• Exercise 4.93, Page 193

• CNOT, Hadamard and T-gates form a universal set

1. An arbitrary unitary operator can be expressed as a product of unitary operators acting on two computational basis states ( subsection 4.5.1).

2. An arbitrary unitary operator acting on two computational basis states can be expressed as a product of single qubit operations and CNOT gates. (page 192-193) (subsection 4.5.2, exercise 4.39)

3. Single qubit operations may be approximated to arbitrary accuracy using Hadamard and T gates (subsection 4.5.3)

• Single qubit operations may be approximated to arbitrary accuracy using H- and T-gates

(subsection 4.5.3) From the corrected version of Eq. 4.13 page 176 we

see that (exercise 4.11): If m and n are non parallel vectors in three

dimensions any arbitrary single qubit unitary operation, U may be written as

It is shown on page 196 that rotations of arbitrary angles can be carried out around two different axes using combinations of H- and T-gates

)...()()()( 2211

mnmn RRRReUi=

• Approximating arbitrary unitary gates (4.5.3 & 4.5.4)

In order to approximate a quantum circuit consisting of m CNOT and single qubit gates with an accuracy , only about O[m*log(m/)] gate operations are required (Solovay-Kitaev theorem).

This does not sound too bad! The problem is that of the order 22n gates are

required to implement an arbitrary n-qubit unitary operation (see page 191-193), thus this is a computationally hard problem.

• PSPACE

Quantum Computational Complexity 4.5.5. Relation to classical complexity classes

BQP

BPP

P

BPP is thought to be subset of BQP, enabling QC to solve some problems more efficient than classical computers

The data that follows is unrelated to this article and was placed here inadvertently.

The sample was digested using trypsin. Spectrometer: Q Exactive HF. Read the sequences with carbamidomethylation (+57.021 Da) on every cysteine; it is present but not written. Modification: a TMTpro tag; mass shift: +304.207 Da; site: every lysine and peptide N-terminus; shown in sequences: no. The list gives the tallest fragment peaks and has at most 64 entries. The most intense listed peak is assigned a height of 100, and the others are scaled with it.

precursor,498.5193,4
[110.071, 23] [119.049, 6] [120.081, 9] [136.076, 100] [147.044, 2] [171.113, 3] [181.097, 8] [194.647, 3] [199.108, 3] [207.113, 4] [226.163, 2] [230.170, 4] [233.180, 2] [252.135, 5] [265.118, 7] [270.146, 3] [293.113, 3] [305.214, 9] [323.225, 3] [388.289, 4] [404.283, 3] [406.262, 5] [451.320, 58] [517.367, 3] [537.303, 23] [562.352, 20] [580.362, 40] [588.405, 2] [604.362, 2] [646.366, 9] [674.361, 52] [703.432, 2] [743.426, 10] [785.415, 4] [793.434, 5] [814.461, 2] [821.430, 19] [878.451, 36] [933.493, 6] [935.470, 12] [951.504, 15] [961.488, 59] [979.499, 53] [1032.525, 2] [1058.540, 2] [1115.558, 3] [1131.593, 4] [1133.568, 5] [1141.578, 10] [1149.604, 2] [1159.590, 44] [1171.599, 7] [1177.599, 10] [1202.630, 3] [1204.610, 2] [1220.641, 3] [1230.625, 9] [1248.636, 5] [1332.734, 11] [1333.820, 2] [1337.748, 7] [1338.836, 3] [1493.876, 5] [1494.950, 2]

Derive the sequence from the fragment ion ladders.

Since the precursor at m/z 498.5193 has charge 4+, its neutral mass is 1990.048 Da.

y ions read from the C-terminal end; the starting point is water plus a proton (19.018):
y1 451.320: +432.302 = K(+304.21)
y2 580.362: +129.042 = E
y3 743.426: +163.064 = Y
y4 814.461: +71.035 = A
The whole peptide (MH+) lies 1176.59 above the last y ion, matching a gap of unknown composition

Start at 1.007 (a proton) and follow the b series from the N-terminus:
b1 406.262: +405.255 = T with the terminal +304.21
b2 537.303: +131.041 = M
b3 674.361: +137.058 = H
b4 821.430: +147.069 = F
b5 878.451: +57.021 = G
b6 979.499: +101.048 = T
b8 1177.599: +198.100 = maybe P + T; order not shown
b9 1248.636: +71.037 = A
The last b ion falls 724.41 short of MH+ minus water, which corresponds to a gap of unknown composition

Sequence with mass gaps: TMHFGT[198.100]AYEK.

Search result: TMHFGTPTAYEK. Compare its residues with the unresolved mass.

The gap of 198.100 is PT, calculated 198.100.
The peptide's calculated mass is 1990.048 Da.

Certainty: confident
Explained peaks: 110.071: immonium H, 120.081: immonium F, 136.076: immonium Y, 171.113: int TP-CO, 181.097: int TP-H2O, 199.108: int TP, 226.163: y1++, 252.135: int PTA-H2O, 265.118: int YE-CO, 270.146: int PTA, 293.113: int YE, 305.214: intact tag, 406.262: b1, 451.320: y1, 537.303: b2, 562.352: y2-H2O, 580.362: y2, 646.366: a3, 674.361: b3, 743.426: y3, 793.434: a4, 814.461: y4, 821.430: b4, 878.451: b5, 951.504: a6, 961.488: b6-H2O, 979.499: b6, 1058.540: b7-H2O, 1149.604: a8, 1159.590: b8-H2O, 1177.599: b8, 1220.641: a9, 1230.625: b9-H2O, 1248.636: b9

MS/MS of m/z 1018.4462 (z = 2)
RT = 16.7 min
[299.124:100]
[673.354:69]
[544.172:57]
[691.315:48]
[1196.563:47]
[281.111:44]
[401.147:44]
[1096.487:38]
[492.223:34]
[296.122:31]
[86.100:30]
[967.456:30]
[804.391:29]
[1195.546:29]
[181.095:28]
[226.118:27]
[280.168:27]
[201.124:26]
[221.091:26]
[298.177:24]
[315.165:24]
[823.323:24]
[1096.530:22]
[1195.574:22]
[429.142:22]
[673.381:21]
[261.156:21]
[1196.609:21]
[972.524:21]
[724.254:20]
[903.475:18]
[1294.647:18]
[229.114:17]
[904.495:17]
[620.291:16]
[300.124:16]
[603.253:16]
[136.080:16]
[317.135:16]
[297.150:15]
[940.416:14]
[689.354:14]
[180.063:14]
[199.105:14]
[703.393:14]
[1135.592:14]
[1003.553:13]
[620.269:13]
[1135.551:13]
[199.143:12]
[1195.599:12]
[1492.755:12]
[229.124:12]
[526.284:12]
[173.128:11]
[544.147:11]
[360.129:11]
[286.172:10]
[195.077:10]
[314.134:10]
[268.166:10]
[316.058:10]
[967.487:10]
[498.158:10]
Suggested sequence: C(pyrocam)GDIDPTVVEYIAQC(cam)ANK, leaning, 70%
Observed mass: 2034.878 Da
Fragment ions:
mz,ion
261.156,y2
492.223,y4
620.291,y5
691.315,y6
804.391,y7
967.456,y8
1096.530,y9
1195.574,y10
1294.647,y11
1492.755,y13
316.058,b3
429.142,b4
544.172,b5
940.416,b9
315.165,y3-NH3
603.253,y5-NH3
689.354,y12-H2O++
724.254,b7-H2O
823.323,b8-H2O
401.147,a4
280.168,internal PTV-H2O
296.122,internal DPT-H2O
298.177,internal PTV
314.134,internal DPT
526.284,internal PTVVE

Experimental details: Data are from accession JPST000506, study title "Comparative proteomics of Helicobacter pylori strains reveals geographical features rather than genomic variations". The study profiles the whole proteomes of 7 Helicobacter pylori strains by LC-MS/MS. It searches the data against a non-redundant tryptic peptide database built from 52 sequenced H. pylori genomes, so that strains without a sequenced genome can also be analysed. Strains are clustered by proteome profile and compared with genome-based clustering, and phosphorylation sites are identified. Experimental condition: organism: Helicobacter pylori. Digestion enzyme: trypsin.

BQP is a subset of PSPACE a) Any problem consuming

polynomial time can consume a maximal polynomial amount of space

b) A problem inefficiently solvable regarding time might still be solved efficiently regarding space (usage of the same set of gates)

• Complexity classes

• The power of quantum computation NP complete problems are a subgroup of NP If any NP-complete problem has a polynomial time

solution then P=NP Factoring is not known to be NP-complete Quantum computers are known to solve all problems in P

efficiently but cannot solve problems outside PSPACE efficiently

If quantum computers are proved to be more efficient than classical computers P=/=PSPACE

Quantum computers are (supposedly) experimentally realizable, thus this is not just a mathematical curiosity but also tells us something about how the limits and power of computation in general

• Quantum computing changes the landscape of computer science

QC algorithms do not violate the Church-Turing thesis: any algorithmic process can be simulated using

a Turing machine QC algori